Jennifer Brown XXXX XXXX contribution to The Finance Committee National Assembly for Wales for the Consultation into the consideration of powers of PSOW



1.1 As a care worker in a Carmarthenshire County Council (CCC) run care home I raised concerns about institutional abuse and criminal abuse against a service user without capacity. POVA did not handle the disclosures properly and the service user without capacity was left unprotected.  Eight months after first raising the matter with the POVA manager her health was deteriorating to such an extent and knowing without her GP being made aware of the abuse she had suffered nothing would change. I disclosed to him her situation; her medical treatment was adjusted and staff were told not to force her against her will to do anything she was not ready to do. Others had also whistleblown.

Because of the way our disclosures were acted on, as a group, we complained about POVA to the Public Services Ombudsman for Wales (PSOW) but he would not become involved explaining it was an employment matter. The previous year he published a report of his investigation into another whistleblower's complaint against the CCC for failures by POVA and maladministration after an abusive criminal act perpetrated on a vulnerable adult was not acted on and she continued to be left unprotected.


1.2 The Care and Social Services Inspectorate (CSSIW) told me to complain to the POVA manager as it concerned the handling of a POVA matter.  The manager put the complaint into the hands of the Statutory Social Services Complaints Policy(SSSCP) manager who was advised by the internal legal department to investigate the complaint against POVA and to look into the way us whistleblowers had suffered detriment. She completed a draft report to be sent to me as I was the point of contact; I was never told of this and never received it because the Head of Service (who had been involved after our disclosures) refused to allow her to send it to me.


1.3 We whistleblowers continued to try and have our complaint investigated; I was then suspended which allowed the CCC to put the complaint into abeyance.  This did not stop us trying to have the complaint looked at under the SSSCP.  The CCC's own Whistleblowing Policy (WP) states a whistleblower should complain/disclose wrong doing to the manager of the SSSCP.  The Welsh Assembly Government (WAG)'s guideline  “Listening & Learning” (L&L) on which the SSSCP is based states complaints against POVA must first be put to the POVA manager and if complainant is not satisfied it is passed on to be investigated at stage 2 under the SSSCP; if the Local Authority is investigating itself it has to be overseen by the CSSIW (this is why I believe the CCC did not want to follow procedure as they did not want an independent body becoming involved).  L&L also states that the guidelines must not conflict with the WP.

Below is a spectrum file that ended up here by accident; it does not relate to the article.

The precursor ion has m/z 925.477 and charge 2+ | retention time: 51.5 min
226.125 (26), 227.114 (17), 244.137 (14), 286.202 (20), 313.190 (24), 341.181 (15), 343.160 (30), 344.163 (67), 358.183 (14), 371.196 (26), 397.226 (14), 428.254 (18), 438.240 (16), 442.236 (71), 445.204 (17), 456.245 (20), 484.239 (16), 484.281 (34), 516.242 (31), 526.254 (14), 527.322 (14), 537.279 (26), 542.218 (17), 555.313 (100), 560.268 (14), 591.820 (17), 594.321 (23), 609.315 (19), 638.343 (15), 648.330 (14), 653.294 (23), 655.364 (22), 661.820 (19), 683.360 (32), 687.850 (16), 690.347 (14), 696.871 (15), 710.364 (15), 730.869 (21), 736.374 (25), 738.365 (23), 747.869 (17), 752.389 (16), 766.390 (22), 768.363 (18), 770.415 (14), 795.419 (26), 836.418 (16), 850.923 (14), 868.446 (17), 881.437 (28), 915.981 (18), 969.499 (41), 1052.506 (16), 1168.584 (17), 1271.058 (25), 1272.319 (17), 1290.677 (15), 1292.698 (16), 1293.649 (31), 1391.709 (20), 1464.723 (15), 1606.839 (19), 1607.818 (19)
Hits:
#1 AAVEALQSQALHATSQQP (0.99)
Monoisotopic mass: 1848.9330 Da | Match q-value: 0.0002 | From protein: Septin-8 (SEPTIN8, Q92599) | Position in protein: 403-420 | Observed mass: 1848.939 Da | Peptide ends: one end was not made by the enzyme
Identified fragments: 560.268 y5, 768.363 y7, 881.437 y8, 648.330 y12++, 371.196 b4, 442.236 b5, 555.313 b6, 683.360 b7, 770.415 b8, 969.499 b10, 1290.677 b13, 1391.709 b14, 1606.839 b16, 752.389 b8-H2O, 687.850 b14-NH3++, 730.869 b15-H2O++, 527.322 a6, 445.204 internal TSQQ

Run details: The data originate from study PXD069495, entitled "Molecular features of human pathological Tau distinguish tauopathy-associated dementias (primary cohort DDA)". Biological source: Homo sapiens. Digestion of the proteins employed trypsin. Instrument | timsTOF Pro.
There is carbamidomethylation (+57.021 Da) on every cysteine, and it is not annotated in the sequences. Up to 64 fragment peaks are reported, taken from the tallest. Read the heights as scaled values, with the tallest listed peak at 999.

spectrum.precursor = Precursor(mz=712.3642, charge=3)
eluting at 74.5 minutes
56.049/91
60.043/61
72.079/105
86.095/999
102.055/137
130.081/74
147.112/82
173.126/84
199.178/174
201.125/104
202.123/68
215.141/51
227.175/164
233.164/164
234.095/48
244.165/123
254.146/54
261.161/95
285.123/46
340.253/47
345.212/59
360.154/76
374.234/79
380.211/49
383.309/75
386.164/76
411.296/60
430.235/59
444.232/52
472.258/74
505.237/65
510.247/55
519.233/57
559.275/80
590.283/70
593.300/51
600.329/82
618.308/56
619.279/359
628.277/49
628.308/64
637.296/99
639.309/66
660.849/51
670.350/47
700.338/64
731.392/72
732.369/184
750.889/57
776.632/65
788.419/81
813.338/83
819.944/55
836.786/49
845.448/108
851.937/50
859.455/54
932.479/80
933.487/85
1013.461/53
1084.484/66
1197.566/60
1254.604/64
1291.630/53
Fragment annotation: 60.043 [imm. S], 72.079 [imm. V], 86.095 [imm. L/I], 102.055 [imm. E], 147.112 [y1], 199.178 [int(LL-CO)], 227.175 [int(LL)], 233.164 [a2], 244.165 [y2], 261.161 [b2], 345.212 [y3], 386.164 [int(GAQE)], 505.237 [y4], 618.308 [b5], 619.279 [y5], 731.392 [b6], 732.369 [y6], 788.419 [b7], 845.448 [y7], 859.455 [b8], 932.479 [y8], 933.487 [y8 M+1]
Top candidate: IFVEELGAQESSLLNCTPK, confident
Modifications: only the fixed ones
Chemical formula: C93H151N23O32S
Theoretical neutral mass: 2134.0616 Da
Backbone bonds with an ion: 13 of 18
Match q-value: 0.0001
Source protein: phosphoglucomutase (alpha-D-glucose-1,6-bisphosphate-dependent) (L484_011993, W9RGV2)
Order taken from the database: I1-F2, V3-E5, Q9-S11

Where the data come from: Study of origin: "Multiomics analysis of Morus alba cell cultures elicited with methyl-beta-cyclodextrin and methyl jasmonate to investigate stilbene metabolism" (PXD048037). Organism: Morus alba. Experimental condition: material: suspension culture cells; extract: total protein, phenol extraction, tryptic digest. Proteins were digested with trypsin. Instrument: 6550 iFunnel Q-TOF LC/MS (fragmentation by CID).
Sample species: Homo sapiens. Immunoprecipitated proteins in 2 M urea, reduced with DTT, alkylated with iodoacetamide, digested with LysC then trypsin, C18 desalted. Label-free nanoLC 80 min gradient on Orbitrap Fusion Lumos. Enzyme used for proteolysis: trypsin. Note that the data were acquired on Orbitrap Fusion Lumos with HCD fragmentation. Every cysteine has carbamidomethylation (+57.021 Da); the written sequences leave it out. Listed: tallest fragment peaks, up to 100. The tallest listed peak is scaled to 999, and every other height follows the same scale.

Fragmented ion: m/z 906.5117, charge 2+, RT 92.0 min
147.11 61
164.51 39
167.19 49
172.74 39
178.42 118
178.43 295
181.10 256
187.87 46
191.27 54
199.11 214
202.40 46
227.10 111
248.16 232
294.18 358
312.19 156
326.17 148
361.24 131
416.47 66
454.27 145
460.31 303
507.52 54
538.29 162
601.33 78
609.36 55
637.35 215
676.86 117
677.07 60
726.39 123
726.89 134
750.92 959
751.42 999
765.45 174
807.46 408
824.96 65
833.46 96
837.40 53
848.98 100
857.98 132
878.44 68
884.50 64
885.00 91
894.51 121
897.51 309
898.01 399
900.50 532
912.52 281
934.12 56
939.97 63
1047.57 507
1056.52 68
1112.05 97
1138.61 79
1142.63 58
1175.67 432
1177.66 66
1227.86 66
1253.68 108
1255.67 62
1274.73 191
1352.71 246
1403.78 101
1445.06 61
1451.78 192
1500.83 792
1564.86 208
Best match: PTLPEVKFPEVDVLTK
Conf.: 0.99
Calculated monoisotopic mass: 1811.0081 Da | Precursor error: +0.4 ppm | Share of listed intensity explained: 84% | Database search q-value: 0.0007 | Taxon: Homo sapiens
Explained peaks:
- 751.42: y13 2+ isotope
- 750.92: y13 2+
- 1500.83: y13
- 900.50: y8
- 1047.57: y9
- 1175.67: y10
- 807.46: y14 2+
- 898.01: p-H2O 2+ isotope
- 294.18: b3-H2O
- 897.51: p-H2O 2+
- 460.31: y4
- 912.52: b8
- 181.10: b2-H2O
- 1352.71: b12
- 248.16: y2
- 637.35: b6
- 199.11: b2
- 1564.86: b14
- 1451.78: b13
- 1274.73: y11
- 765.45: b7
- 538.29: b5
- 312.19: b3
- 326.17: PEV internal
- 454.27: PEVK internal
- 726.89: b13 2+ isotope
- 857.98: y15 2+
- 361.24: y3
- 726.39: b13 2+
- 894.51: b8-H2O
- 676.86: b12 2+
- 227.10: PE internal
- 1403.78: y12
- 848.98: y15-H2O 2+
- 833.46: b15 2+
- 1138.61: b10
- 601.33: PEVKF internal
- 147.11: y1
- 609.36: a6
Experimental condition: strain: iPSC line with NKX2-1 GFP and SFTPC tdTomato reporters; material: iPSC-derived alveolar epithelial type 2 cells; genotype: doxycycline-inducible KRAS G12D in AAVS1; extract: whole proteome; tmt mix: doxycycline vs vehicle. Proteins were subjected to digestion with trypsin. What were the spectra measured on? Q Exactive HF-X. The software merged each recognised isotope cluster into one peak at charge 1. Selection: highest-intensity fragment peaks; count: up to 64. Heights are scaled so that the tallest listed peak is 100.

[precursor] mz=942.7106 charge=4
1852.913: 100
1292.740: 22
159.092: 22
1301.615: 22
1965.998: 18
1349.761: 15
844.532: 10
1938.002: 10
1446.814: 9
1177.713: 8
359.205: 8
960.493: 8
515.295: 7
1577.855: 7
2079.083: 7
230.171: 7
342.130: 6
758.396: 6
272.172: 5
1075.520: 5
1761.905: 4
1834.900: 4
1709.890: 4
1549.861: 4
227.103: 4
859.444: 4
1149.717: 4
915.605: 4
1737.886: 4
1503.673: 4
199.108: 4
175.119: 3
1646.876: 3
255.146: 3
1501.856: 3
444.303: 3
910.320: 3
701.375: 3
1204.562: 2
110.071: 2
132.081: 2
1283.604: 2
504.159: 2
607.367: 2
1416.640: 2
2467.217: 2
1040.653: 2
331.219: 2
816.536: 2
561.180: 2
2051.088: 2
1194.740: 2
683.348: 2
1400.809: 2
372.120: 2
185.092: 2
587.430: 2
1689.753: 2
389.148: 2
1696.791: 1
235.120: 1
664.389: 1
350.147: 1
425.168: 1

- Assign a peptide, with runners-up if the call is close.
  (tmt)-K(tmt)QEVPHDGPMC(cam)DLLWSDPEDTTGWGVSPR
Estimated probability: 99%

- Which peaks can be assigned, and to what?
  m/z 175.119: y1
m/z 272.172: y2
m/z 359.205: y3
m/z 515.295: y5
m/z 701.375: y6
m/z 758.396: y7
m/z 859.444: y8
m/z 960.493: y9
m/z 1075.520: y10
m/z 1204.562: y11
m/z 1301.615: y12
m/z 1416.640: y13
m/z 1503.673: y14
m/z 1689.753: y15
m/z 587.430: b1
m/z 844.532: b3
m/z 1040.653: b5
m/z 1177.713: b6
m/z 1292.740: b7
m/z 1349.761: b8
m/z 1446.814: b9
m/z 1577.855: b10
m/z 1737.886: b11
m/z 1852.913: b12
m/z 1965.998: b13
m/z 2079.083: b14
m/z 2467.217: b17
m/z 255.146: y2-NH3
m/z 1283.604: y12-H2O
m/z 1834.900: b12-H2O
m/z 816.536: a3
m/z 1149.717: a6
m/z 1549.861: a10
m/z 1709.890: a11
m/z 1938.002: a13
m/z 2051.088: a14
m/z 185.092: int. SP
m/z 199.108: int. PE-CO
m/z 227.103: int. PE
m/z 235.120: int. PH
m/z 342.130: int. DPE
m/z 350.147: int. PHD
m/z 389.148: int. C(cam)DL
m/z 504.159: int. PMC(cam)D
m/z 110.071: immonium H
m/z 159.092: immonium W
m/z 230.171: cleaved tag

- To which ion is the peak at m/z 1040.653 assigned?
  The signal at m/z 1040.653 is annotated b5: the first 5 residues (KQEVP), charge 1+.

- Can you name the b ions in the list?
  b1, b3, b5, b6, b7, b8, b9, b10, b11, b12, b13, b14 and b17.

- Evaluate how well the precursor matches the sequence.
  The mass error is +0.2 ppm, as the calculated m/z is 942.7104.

1.4 I involved the Health and Social Services Minister Lesley Griffiths who sent my letter down the ranks to the CSSIW to deal with.  The CSSIW seemed to believe the CCC were investigating the complaint and they would wait to be contacted by the CCC.  I had already tried to persuade the Chief Executive Officer (CEO) to use his influence and persuade the SSSCP manager to investigate giving him and the complaints manager documentation supporting the need to investigate.  He did not communicate with me and seems only to have asked the Corporate Complaints manager to find out what the issue was all about.  A defaming statement about me was repeated and a deliberate lie was stated to him which would have damaged my reputation and given him an excuse to do nothing even though he would have been aware I was a whistleblower.  When I could see the CCC had no intention of investigating their own failures and learning lessons I sent evidence and the letter from the CSSIW to the Older Peoples Commissioner for Wales (OPCW); I don't believe any evidence was looked at as I was told, because the CCC were already investigating our complaint against POVA they did not want to double up on the investigation.  I was also told that should the SSSCP not be followed properly then I could complain to the PSOW.  I did contact them again after my dismissal, just before my internal appeal against my unfair dismissal.  This time they contacted the CCC and were more than happy with the response received from the POVA Manager but they did mention to me the CSSIW had become aware that the CCC seemed to have problems in relation to their handling of whistleblowers.